Study shows no risk of HIV seropositive people in treatment passing on virus
Barcelona center promotes project tracking 1,000 serodifferent gay couples for eight years in 14 countries
The BCN Checkpoint center in Barcelona, which monitors HIV and other sexually transmitted infections, has publicised the results of a European study confirming that there is no risk of transmitting HIV by people who are seropositive and in treatment.
PARTNER-2, an observational macro-study carried out in 14 countries, tracked almost 1,000 serodifferent gay couples for eight years. In a serodifferent couple, one person is living with HIV while the other person is HIV-negative.
The head of BCN Checkpoint, Ferran Pujol, said in a press conference on Wednesday in Barcelona that the study confirms that what was already known to apply to straight couples also goes for gay couples.
According to Michael Meulbroek, the president of the NGO Projecte dels NOMS-Hispanosida, "treatment not only avoids the virus being passed on to other people but also helps prevent the same patient contracting a superinfection."
Meulbroek said that the study's conclusions show "the importance of early diagnosis in preventing new infections," and he added: "These results will help to reduce the stigma associated with HIV infection and put an end to discrimination towards people with HIV."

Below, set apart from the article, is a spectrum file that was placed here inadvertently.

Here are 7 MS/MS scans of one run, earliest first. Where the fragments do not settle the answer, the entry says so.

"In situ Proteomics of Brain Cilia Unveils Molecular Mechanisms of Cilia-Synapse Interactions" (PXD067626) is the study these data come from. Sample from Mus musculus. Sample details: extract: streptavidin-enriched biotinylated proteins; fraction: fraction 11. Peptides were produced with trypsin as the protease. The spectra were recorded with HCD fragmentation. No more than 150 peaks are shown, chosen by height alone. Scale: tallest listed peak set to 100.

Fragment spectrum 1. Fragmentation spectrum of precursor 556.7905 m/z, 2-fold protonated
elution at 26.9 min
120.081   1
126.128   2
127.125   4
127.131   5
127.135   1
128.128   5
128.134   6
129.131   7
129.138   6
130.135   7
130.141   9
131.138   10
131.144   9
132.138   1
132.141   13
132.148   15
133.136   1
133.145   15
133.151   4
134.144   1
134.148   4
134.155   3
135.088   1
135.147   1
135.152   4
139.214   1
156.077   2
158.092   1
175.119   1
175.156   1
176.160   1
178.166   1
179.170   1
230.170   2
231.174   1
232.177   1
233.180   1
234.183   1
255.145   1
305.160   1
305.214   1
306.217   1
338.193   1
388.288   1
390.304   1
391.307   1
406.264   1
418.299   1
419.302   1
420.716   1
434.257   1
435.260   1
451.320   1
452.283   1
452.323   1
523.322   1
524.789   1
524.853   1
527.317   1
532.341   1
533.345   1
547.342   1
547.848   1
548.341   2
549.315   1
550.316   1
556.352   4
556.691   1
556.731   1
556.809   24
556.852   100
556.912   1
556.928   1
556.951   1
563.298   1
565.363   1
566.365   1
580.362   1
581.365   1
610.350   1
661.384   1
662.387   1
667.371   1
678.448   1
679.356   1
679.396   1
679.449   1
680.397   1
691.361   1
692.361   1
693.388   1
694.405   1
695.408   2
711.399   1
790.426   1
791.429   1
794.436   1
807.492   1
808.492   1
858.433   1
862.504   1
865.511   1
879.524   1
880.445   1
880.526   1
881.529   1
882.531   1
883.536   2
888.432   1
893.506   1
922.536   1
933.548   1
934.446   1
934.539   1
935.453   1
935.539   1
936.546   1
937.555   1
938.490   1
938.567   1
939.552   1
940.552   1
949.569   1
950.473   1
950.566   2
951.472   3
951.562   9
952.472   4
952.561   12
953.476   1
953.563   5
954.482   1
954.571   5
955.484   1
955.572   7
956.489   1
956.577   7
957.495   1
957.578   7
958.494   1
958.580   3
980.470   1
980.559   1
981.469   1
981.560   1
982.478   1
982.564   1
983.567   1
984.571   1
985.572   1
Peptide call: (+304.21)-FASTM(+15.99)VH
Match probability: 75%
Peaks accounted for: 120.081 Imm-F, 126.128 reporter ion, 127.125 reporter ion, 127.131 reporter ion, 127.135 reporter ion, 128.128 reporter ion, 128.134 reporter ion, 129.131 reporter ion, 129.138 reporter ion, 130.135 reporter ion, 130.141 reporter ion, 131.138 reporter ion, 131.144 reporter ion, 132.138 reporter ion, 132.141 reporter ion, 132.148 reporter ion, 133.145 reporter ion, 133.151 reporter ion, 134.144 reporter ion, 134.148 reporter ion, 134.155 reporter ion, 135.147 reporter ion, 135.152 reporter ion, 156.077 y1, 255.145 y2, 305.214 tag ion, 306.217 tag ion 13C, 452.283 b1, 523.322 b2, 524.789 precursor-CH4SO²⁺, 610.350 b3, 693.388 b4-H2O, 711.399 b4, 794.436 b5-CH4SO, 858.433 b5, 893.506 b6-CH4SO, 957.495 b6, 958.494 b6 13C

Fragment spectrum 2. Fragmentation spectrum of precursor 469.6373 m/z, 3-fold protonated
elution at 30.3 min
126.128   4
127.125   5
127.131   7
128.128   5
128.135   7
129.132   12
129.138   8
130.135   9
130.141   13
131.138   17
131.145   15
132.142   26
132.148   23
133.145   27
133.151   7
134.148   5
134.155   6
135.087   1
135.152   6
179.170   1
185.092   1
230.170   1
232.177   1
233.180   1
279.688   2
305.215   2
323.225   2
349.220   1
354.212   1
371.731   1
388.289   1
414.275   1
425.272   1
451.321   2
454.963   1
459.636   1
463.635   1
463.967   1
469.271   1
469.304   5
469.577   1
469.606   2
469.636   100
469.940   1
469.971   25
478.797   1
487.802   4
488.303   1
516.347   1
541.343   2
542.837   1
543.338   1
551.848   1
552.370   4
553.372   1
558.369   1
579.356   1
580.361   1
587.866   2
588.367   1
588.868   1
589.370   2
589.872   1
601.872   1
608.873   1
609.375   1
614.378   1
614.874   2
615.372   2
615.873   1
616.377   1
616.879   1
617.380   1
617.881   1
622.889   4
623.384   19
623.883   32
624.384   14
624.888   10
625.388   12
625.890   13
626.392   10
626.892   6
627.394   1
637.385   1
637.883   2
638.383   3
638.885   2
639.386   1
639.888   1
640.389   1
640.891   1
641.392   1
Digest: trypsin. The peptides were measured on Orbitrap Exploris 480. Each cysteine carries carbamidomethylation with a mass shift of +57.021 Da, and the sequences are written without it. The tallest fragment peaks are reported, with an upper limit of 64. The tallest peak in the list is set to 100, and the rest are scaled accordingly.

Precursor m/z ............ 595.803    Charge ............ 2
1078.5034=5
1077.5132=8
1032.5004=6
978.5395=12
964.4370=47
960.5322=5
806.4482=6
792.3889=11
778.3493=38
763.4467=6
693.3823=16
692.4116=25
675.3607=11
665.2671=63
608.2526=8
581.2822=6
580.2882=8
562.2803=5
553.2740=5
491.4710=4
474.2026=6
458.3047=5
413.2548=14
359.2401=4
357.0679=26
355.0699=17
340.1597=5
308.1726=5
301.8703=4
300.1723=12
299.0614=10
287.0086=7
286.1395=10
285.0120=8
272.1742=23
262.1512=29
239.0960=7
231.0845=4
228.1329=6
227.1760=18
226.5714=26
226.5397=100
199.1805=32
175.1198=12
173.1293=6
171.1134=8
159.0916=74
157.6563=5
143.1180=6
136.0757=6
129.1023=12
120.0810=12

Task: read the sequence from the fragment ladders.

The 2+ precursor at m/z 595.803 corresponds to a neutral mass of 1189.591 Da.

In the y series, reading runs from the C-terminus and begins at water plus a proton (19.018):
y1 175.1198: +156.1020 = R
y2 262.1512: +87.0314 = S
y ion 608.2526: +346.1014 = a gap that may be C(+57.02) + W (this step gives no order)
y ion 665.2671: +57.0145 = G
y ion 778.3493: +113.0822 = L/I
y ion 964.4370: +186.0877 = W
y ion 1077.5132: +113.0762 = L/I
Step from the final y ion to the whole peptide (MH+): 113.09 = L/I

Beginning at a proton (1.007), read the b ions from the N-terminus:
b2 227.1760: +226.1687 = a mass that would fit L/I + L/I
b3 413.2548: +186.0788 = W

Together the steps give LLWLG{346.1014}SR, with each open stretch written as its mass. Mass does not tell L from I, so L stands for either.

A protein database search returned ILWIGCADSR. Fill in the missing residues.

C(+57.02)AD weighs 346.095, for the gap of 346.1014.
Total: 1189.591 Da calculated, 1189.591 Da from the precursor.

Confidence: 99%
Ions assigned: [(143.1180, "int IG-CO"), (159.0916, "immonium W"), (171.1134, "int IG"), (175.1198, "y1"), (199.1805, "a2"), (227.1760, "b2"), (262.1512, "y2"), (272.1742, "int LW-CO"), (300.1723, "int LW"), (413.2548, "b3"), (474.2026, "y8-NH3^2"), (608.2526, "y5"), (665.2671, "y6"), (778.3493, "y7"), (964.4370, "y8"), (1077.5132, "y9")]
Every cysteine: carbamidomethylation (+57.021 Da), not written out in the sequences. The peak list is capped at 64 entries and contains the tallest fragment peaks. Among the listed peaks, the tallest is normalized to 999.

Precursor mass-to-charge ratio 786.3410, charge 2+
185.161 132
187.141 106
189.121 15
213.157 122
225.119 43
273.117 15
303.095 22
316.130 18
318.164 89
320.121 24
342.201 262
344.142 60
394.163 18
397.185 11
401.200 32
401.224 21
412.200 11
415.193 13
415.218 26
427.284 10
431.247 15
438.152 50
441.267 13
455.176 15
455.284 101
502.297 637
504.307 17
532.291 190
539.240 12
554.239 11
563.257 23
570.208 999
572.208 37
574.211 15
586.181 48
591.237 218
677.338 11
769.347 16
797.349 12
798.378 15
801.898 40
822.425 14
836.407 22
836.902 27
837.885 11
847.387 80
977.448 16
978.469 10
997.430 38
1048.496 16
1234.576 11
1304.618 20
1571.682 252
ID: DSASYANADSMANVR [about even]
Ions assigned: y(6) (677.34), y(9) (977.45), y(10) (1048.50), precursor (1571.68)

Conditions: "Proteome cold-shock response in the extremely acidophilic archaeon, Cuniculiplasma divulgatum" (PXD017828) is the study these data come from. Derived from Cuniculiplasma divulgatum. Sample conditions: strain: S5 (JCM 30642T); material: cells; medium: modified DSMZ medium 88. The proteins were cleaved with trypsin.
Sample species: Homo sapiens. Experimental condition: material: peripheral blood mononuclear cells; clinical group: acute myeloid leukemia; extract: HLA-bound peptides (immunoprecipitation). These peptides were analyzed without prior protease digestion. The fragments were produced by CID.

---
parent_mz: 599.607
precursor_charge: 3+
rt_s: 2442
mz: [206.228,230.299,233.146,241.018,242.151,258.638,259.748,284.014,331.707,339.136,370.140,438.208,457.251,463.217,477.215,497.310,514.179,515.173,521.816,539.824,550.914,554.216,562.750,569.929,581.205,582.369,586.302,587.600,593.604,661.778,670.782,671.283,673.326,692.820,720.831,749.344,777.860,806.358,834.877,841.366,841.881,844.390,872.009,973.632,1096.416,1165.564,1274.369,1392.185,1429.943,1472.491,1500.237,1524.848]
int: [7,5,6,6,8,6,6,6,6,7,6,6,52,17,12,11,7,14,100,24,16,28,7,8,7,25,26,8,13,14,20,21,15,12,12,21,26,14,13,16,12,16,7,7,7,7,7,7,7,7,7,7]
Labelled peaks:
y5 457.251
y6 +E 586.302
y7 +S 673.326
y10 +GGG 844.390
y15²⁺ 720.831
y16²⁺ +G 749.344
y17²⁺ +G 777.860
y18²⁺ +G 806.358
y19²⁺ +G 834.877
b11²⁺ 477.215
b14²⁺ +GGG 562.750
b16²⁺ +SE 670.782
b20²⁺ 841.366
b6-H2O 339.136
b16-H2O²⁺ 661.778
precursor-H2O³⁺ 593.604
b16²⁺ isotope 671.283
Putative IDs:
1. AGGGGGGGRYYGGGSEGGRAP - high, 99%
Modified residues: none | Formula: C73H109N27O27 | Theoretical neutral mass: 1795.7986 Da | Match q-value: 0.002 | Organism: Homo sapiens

Pujol, meanwhile, pointed that the evidence in the study "confirms the great preventive potential of antiretrovirals, while knowing that the risk of transmission is zero is sure to have a positive impact on the quality of life of seropositive people and their partners.”
The BCN Checkpoint center, which is run by Projecte dels NOMS-Hispanosida, played a key role in the study in that it was the third place in Europe in terms of recruiting couples to take part in the study.
Dr. Pep Coll, BCN Checkpoint's head doctor and researcher at the Sida IrsiCaixa Research Institute and the Fight Aids Foundation, explained that “the results of the study are a very solid argument, as they show that while the participating couples had sex without a condom almost 77,000 times, there was no sign of infection."